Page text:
Selma, the civil rights film that stars David Oyelowo as Martin Luther King, undoubtedly contains the best and most powerful performance of the year as not nominated for an Oscar. Oyelowo has said this is because Hollywood prefers black actors when they play ‘subservient roles’ and aren’t ‘the centre of their own narrative, driving it forward’, which, alas — and before I could help myself — immediately made me think of Driving Miss Daisy (nine nominations, and winner of Best Picture over Spike Lee’s Do the Right Thing). So, a useful reminder that, in congratulating ourselves on how far we have come, we should not forget how far we still have to travel. (And that is your lesson for this week. Next week, I will think of another lesson to bore you with. If you are reading this on the day of publication …only six sleeps to go!)
The film, as directed by Ava DuVernay, has, at least, been nominated for Best Picture, and tells the story of Dr King’s triumphant crusade to win rights for black voters with the 1965 march from Selma to Montgomery, Alabama. Yes, it is one of those films — a biopic told via a particular, pivotal moment — but it manages to avoid the pitfalls of most. It does not lecture. It does not act as if its source material were The Big Book of Important Bits of History You Should Know About, Dummy. Instead, this is about people, takes its lead from those people, and is full of life; bristles with a passion and energy as it deftly articulates that pivotal moment. This is the film The Butler would have been, if The Butler had been any good.
It opens with Dr King in Oslo, receiving the Nobel Peace Prize, and flirting a little with his wife (Carmen Ejogo) in the hotel room as she adjusts his tie. This is the man in the round, we are being told. A great leader and a great orator — at the podium, he will tell Oslo that the black men and women of America are waging a battle against ‘the starless midnight of racism’ — but a desirable husband, too. British audiences may not be as familiar with King’s cadences and mannerisms as American audiences, so will be hard pressed to judge how well Oyelowo captures the actual man, but in the grand scheme of things, I’m not sure that matters. You just have to believe, and Oyelowo simply makes you believe. It’s not just the force of him. Selma is as intimate as it is epic, and he is just as convincing in the smaller moments. There is one scene, in which he attempts to console a bereaved father, which may well break your heart.
When King returns to America he is determined to secure the voting rights of all African-Americans who are, in fact, legally permitted to vote, but every state makes it almost impossible for them to do so. In Selma, we see an activist (Oprah Winfrey, but quite dignified) attempting to register for her vote. She fills in the form. She takes it to the registrar behind the desk. ‘How many judges in Alabama?’ he asks. ‘Sixty-seven,’ she replies. ‘Name them,’ he says. Her form ends up in the bin. As I’ve said, this isn’t a history lesson, but it doesn’t mean you don’t learn anything. I had no idea the authorities were quite so wilfully obstructive and sly.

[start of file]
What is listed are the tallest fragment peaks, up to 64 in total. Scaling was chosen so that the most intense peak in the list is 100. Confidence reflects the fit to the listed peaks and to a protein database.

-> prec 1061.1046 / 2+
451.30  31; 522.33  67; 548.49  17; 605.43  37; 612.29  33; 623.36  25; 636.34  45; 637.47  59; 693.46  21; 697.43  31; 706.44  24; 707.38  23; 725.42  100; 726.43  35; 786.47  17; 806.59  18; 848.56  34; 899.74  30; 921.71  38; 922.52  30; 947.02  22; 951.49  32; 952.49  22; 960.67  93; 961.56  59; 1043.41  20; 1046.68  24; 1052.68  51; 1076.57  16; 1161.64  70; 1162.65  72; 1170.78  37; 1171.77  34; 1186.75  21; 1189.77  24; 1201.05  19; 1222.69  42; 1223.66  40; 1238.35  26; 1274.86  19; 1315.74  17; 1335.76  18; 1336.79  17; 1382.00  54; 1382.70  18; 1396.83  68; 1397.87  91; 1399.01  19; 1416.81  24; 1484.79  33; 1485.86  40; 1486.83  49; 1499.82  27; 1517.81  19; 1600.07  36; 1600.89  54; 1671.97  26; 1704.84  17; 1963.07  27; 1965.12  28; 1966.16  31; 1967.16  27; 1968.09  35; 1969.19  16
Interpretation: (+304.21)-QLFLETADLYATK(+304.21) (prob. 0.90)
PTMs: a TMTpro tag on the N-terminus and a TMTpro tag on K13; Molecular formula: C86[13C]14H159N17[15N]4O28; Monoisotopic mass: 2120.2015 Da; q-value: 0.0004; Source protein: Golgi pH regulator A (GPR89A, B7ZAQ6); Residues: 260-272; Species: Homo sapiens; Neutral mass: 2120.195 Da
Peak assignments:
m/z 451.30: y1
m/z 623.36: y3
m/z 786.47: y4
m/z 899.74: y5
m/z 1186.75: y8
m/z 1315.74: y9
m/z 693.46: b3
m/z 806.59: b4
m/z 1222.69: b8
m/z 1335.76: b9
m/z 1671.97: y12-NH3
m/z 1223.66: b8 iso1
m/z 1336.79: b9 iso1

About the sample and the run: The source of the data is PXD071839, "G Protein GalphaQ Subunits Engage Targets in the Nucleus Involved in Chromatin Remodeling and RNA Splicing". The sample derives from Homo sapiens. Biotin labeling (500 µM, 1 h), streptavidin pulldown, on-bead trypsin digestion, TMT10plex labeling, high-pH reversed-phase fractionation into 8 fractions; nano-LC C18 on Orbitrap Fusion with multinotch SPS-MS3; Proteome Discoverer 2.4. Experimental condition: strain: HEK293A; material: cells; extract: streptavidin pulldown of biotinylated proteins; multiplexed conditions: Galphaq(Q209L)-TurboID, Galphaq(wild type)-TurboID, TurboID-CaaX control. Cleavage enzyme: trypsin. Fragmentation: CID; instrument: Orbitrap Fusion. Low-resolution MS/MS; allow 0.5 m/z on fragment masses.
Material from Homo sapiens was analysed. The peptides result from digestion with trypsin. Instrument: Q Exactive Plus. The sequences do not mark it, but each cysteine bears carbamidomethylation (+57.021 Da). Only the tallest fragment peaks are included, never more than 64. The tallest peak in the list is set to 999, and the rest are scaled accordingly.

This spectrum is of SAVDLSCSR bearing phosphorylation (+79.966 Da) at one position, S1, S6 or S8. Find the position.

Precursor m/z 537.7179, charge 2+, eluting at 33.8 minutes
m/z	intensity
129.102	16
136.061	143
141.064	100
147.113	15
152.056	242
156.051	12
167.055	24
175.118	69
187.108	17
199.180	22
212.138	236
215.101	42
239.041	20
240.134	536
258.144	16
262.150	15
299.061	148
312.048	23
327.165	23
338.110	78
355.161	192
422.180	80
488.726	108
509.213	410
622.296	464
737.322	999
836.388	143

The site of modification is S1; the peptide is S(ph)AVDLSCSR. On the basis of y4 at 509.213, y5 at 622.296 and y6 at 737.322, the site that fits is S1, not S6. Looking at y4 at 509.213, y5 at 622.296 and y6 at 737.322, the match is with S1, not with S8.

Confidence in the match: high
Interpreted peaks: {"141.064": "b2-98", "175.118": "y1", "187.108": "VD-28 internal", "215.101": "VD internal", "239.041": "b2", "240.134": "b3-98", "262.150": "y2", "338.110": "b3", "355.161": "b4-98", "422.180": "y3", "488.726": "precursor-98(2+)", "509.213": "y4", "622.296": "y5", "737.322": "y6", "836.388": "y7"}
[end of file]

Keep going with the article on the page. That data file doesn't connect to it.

King’s fights take him to the Oval Office, where he appeals directly to President Lyndon Johnson (a reliably reliable Tom Wilkinson) and where both try to politically outmanoeuvre each other, and to the streets of Selma, with its brutal police force and brutal sheriff, as whipped up by Alabama’s lizardy governor (Tim Roth). The marchers plan to peacefully walk the 50 miles to Montgomery, the state’s capital, to protest at what they are being denied. The first time they try to do this, they are met with lethal violence, as shown through a mixture of live and archive footage, and CGI. It is hateful to watch, but necessary. The second time, they are joined by people of all colour and religions — yay! a rabbi! — but King turns everyone back rather than risk yet more violence. The third time they make it, and Johnson is forced to concede to their demands (I’m guessing that’s not a spoiler) while you will want to climb on to your cinema seat, and punch the air.
Selma is always involving. Even the political manoeuvrings you don’t quite understand, involving groups like the SNCC and SCLC, are strangely involving, because they are so skilfully threaded into the narrative. If I have any complaints — and I’m squeezing them out here, to be obliging — it may be that King always remains somewhat distant, or I’d have liked someone to pull him up on his profound belief in God (if God’s so great, why is that policeman coming at you with a baton?), plus everything looks too clean and shiny: no poverty, no dirt, no mud, no rain, and all the women give every impression of having just wandered in from the set of Hairspray. But I had to squeeze those out, like I said. Mostly, this film is rich and nuanced and vivid and if you’ve made it all the way down to here, still only six sleeps to go …now minus five minutes!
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